CVE Vulnerabilities

CVE-2021-21814

Improper Neutralization of Argument Delimiters in a Command ('Argument Injection')

Published: Aug 13, 2021 | Modified: Oct 06, 2022
CVSS 3.x
7.8
HIGH
Source:
NVD
CVSS:3.1/AV:L/AC:L/PR:L/UI:N/S:U/C:H/I:H/A:H
CVSS 2.x
4.6 MEDIUM
AV:L/AC:L/Au:N/C:P/I:P/A:P
RedHat/V2
RedHat/V3
Ubuntu

Within the function HandleFileArg the argument filepattern is under control of the user who passes it in from the command line. filepattern is passed directly to strlen to determine the ending location of the char* passed in by the user, no checks are done to see if the passed in char* is longer than the staticly sized buffer data is memcpy‘d into, but after the memcpy a null byte is written to what is assumed to be the end of the buffer to terminate the char*, but without length checks, this null write occurs at an arbitrary offset from the buffer. An attacker can provide malicious input to trigger this vulnerability.

Weakness

The product constructs a string for a command to be executed by a separate component in another control sphere, but it does not properly delimit the intended arguments, options, or switches within that command string.

Affected Software

Name Vendor Start Version End Version
Xmill Att 0.7 0.7

Extended Description

When creating commands using interpolation into a string, developers may assume that only the arguments/options that they specify will be processed. This assumption may be even stronger when the programmer has encoded the command in a way that prevents separate commands from being provided maliciously, e.g. in the case of shell metacharacters. When constructing the command, the developer may use whitespace or other delimiters that are required to separate arguments when the command. However, if an attacker can provide an untrusted input that contains argument-separating delimiters, then the resulting command will have more arguments than intended by the developer. The attacker may then be able to change the behavior of the command. Depending on the functionality supported by the extraneous arguments, this may have security-relevant consequences.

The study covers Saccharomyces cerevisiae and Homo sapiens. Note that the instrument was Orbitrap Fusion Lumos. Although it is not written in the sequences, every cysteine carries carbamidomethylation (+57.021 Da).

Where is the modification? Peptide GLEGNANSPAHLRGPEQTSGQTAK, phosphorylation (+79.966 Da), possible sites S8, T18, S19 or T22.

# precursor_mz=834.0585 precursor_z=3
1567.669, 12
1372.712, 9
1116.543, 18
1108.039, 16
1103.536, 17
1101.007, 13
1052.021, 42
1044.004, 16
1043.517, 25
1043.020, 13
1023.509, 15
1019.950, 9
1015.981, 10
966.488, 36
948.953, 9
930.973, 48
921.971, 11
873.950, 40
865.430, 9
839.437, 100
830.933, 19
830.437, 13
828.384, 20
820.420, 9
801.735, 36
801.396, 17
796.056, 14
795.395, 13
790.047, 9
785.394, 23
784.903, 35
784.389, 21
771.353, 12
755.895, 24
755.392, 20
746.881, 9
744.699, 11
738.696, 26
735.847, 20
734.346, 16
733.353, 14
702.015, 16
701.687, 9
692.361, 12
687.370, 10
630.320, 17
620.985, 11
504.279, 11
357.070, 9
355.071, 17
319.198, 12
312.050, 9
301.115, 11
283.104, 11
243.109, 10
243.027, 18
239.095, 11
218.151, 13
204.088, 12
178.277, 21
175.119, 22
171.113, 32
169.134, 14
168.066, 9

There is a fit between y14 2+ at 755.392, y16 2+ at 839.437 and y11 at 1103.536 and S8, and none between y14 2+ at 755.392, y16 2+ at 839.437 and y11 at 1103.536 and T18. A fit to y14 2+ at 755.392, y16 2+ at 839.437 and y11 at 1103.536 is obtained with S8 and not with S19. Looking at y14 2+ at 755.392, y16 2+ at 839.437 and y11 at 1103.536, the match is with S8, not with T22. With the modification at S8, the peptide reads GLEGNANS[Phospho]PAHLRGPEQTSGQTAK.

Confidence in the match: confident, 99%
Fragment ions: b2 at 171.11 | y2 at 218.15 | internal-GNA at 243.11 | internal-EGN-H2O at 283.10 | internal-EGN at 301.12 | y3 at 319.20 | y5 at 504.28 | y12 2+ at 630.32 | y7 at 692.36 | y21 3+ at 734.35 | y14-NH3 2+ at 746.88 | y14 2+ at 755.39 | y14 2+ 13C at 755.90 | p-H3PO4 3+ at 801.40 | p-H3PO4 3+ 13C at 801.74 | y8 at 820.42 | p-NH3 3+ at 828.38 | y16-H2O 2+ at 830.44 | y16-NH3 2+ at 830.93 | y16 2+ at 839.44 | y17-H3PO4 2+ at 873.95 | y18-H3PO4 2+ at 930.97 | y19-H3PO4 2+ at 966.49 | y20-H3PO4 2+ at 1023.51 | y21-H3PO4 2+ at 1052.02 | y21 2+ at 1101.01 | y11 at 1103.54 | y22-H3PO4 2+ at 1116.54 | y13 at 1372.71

Potential Mitigations

  • Assume all input is malicious. Use an “accept known good” input validation strategy, i.e., use a list of acceptable inputs that strictly conform to specifications. Reject any input that does not strictly conform to specifications, or transform it into something that does.
  • When performing input validation, consider all potentially relevant properties, including length, type of input, the full range of acceptable values, missing or extra inputs, syntax, consistency across related fields, and conformance to business rules. As an example of business rule logic, “boat” may be syntactically valid because it only contains alphanumeric characters, but it is not valid if the input is only expected to contain colors such as “red” or “blue.”
  • Do not rely exclusively on looking for malicious or malformed inputs. This is likely to miss at least one undesirable input, especially if the code’s environment changes. This can give attackers enough room to bypass the intended validation. However, denylists can be useful for detecting potential attacks or determining which inputs are so malformed that they should be rejected outright.
  • Inputs should be decoded and canonicalized to the application’s current internal representation before being validated (CWE-180, CWE-181). Make sure that your application does not inadvertently decode the same input twice (CWE-174). Such errors could be used to bypass allowlist schemes by introducing dangerous inputs after they have been checked. Use libraries such as the OWASP ESAPI Canonicalization control.
  • Consider performing repeated canonicalization until your input does not change any more. This will avoid double-decoding and similar scenarios, but it might inadvertently modify inputs that are allowed to contain properly-encoded dangerous content.

References